Rabbi Joseph Telushkin tells a classic tale of a very wealthy man who had never contributed a dime to his local federation’s annual appeal. A delegation was sent to solicit him. “We’ve been checking up on you,” the leader of the group tells him. “We know that in addition to this mansion in Beverly Hills, you have a large estate in Palm Springs and a chalet in Switzerland. You and your wife both drive luxury cars, and your business opened up eighteen new stores this year. We’re hoping that you would give this year.”
The man was not fazed. “And in checking into my background, did you also find out about my mother who has been in a hospital for three months, requiring private nurses around the clock? It’s not covered by insurance. And did you find out about my uncle whose business collapsed, leaving him with no way to support his family? And did you find out about my two sisters, each of whom is married to a man who can’t hold down a job, and each of whom has two kids in private college? Do you have any idea how much all that costs? And if I don’t give a cent to any of them, what makes you think I’m going to help you?[6]

The body fell in the field because he was not helped. No one fed him when he was hungry, no one gave him shelter, no one gave him what he may have needed to survive. His body fell in the field, leaving no evidence of a violent end[7]. Instead, he died with his body grieving from the lack of concern from his fellow man.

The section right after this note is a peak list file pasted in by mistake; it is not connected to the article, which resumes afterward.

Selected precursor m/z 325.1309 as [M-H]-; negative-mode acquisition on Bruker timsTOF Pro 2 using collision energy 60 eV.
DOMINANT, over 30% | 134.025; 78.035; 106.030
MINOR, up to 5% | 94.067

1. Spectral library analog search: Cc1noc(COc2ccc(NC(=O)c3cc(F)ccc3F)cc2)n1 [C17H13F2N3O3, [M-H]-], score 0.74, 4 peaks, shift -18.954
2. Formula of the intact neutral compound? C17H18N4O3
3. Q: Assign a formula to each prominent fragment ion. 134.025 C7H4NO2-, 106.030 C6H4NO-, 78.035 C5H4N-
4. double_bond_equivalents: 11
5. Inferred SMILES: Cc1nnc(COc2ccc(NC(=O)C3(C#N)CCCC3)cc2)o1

Then he will say…, “Depart from me… for I was hungry, and you didn’t give me food; I was thirsty, and you gave me nothing; I was a stranger, and you didn’t take me in; naked, and you didn’t clothe me; sick, and in prison, and you didn’t visit me.” Then they will ask, “L-rd, when did we see you hungry, or thirsty, or as a stranger, or naked, or sick, or in prison, and didn’t help you?” Then he will answer them, “Most assuredly I tell you, inasmuch as you didn’t do it to the least of these, you didn’t do it to me.[8]

In many ways, we have allowed the world to make us callous to the needs of those around us. Somehow, we can no longer discern between those who need help and those who are trying to scam us. No one helps the homeless and no one drops change into the guitar case on the sidewalk because everyone has a story to tell about the “bum” who asked for money and how he went home in a Cadillac. These stories are just excuses we use to justify having a closed hand toward the needy. Our text says, This is how you shall put away the innocent blood from your midst, when you shall do what is right in the eyes of Hashem[9]. Right in the eyes of G-d is tzedakah, which is merciful charity, but more accurately, it is righteousness. One of the things I love best about my wife is she will tell me about the “cute old guy” to whom she gave a McDonald’s or Checkers meal. How dare we forget the lesson of Abraham. Only by our righteous generosity will G-d remove all the innocent blood from our midst.

[1] Some translations say the calf is decapitated, but for reasons revealed later, I prefer the translations that infer the animal’s neck is broken.

[2] Deuteronomy 21:4

[3] Deuteronomy 21:5-8

[4] or in the plains

[5] Genesis 18:1-7

[6] A Code of Jewish Ethics, Vol. 2, Rabbi Joseph Telushkin, pp. 197-198

[7] I like the translation neck is broken over decapitated because the person who fell in the field did not die a violent, bloody end; his relationships with his fellow man are broken and this caused his death.

[8] Matthew 25:41-45

[9] Deuteronomy 21:9